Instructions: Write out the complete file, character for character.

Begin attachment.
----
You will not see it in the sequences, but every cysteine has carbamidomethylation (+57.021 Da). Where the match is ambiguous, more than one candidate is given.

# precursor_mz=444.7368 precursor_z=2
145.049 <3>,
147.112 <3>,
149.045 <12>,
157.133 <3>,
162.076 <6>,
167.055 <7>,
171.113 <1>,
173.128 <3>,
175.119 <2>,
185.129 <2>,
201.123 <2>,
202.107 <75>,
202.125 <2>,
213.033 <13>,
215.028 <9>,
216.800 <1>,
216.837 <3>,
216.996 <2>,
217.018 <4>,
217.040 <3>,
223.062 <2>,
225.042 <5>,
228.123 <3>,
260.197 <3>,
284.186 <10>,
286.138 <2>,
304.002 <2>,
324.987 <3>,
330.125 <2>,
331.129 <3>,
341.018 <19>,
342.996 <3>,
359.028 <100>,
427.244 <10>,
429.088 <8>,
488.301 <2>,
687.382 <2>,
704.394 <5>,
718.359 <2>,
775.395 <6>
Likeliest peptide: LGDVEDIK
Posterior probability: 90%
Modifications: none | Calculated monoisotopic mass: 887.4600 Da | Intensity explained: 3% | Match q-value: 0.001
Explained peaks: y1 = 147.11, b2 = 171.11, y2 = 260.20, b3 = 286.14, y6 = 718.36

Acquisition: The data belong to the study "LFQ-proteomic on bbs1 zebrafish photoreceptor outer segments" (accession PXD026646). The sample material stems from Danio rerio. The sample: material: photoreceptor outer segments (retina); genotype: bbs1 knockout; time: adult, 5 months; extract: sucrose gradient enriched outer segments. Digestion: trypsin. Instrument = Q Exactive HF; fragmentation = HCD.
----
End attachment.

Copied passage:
You will not see it in the sequences, but every cysteine has carbamidomethylation (+57.021 Da). Where the match is ambiguous, more than one candidate is given.

# precursor_mz=444.7368 precursor_z=2
145.049 <3>,
147.112 <3>,
149.045 <12>,
157.133 <3>,
162.076 <6>,
167.055 <7>,
171.113 <1>,
173.128 <3>,
175.119 <2>,
185.129 <2>,
201.123 <2>,
202.107 <75>,
202.125 <2>,
213.033 <13>,
215.028 <9>,
216.800 <1>,
216.837 <3>,
216.996 <2>,
217.018 <4>,
217.040 <3>,
223.062 <2>,
225.042 <5>,
228.123 <3>,
260.197 <3>,
284.186 <10>,
286.138 <2>,
304.002 <2>,
324.987 <3>,
330.125 <2>,
331.129 <3>,
341.018 <19>,
342.996 <3>,
359.028 <100>,
427.244 <10>,
429.088 <8>,
488.301 <2>,
687.382 <2>,
704.394 <5>,
718.359 <2>,
775.395 <6>
Likeliest peptide: LGDVEDIK
Posterior probability: 90%
Modifications: none | Calculated monoisotopic mass: 887.4600 Da | Intensity explained: 3% | Match q-value: 0.001
Explained peaks: y1 = 147.11, b2 = 171.11, y2 = 260.20, b3 = 286.14, y6 = 718.36

Acquisition: The data belong to the study "LFQ-proteomic on bbs1 zebrafish photoreceptor outer segments" (accession PXD026646). The sample material stems from Danio rerio. The sample: material: photoreceptor outer segments (retina); genotype: bbs1 knockout; time: adult, 5 months; extract: sucrose gradient enriched outer segments. Digestion: trypsin. Instrument = Q Exactive HF; fragmentation = HCD.